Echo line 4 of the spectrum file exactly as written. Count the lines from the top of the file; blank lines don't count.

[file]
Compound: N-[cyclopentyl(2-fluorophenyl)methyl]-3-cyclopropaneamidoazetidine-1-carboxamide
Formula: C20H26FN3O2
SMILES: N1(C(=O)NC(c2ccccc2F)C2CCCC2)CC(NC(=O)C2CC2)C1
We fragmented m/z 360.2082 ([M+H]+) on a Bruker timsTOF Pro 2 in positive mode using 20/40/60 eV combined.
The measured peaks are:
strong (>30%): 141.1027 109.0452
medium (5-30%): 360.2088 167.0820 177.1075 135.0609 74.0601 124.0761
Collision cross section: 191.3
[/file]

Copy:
We fragmented m/z 360.2082 ([M+H]+) on a Bruker timsTOF Pro 2 in positive mode using 20/40/60 eV combined.